Permissible for a catholic to date a non-believer, who is divorced?


#1

I know someone at work who is recently divorced. As far as I know, she and her ex were married in a civil ceremony. Would I be able to date her?


#2

No. The Catholic Church generally recognises all marriages and presumes validity of them.

Ironically, the exeption would be if she was Catholic and married outside of the Church, in which case her marriage would be invalid, and once found that way you would be free to date her.

So you need to check if she was baptised as a Catholic, or at some other point joined the Catholic Church. If she was, then discuss with a priest and it should not be too hard to proceed. If she was not, then it will be very hard to proceed.

Regardless, you cannot date her until the matter is settled that she is free to do so, which sounds like a long shot I’m sorry to say.


#3

There is no prohibition on dating given that it does not involve “marital relations”, but you should not set a date to be married.

From: foryourmarriage.org/catholic-marriage/church-teachings/annulments/ an initiative of the United States Conference of Catholic Bishops

Why does the Catholic Church require an intended spouse, who is divorced but not Catholic, to obtain an annulment before marrying in the Catholic Church?

The Catholic Church respects all marriages and presumes that they are valid. Thus, for example, it considers the marriages of two Protestant, Jewish, or even nonbelieving persons to be binding for life. The Church requires a declaration of nullity to establish that an essential element was missing in that previous union preventing it from being a valid marriage.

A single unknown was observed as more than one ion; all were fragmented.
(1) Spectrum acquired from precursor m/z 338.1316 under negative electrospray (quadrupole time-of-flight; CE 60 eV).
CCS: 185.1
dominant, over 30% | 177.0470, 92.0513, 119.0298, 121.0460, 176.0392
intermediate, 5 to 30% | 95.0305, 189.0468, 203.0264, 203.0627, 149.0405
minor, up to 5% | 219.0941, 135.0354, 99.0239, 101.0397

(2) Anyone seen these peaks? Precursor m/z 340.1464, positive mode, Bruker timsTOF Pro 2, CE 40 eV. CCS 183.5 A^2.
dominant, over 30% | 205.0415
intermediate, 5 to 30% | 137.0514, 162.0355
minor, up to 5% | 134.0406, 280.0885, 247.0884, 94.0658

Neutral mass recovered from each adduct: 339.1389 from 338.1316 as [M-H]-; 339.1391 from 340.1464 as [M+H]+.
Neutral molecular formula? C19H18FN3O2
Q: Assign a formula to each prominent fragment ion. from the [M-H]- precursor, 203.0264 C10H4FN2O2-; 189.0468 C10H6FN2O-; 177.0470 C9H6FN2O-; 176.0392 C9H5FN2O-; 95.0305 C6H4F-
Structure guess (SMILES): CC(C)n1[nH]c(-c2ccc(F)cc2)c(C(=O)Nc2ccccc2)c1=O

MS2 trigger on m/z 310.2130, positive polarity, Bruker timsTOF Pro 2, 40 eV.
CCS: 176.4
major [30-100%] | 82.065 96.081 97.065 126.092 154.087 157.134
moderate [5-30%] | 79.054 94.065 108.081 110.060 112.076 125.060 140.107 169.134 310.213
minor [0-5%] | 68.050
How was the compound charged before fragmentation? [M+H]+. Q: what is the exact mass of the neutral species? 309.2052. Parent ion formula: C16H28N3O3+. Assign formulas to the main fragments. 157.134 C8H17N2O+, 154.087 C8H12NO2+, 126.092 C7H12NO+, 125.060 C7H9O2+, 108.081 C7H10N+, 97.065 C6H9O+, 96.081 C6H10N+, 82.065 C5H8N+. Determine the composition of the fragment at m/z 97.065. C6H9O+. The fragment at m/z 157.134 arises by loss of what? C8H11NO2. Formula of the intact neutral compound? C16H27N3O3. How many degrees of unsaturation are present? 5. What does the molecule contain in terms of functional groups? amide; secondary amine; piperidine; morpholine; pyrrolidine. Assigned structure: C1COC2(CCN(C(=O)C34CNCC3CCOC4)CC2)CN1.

This is often a difficult and emotional issue. If the intended spouse comes from a faith tradition that accepts divorce and remarriage, it may be hard for them to understand why they must go through the Catholic tribunal process. Couples in this situation may find it helpful to talk with a priest or deacon. To go through the process can be a sign of great love of the non-Catholic for their intended spouse.

My fiance and I want to marry in the Catholic Church. He has been married before and has applied for an annulment. When can we set a date for our wedding?

You should not set a date until the annulment has been finalized. First, his petition may not be granted. Second, even if the petition is eventually granted, there may be unexpected delays in the process. Many pastors will not allow the couple to set a date until the petition is officially approved.

How much does it cost?

Fees associated with the process vary within the U.S. Most tribunals charge between $200 and $1,000 for a formal case depending on how much the diocese subsidizes the work of the tribunal. Fees are typically payable over time, and may be reduced or even waived in cases of financial difficulty. Other expenses may be incurred when consultation with medical, psychological, or other experts is needed.


#4

Well, as long as you are ok with dating married women or men, that’s true. :rolleyes: There are some “lack of form” cases where there is no presumption that the prior marriage is valid. But for the marriage in the OP, where the person was not Catholic and civilly married, the presumption is that the first marriage is valid.

While “prohibition” may be a strong word, a person with an existing marriage is not free to date.


#5

Do not be yoked together with unbelievers. For what do righteousness and wickedness have in common? Or what fellowship can light have with darkness? 2 Corinthians 6:14


#6

If you faith is really important to you, why would you want to date a non-believer, someone how doesn’t even share your Catholic faith? The divorce this is another issue and most of the posters address this but basically, dating is usually the stepping stones to marriage so if you are serious about your faith at all and practicing it, then you need to find someone that is interested in practicing with you as well as being sacramentally free to do so. Likewise, the fact that she works with you is another issue here. Dating co-workers is tricky enough and can lead to all kinds of issues and gossip and problems as well. There are too many red flags here, divorce, non-believer and co-worker. Not good.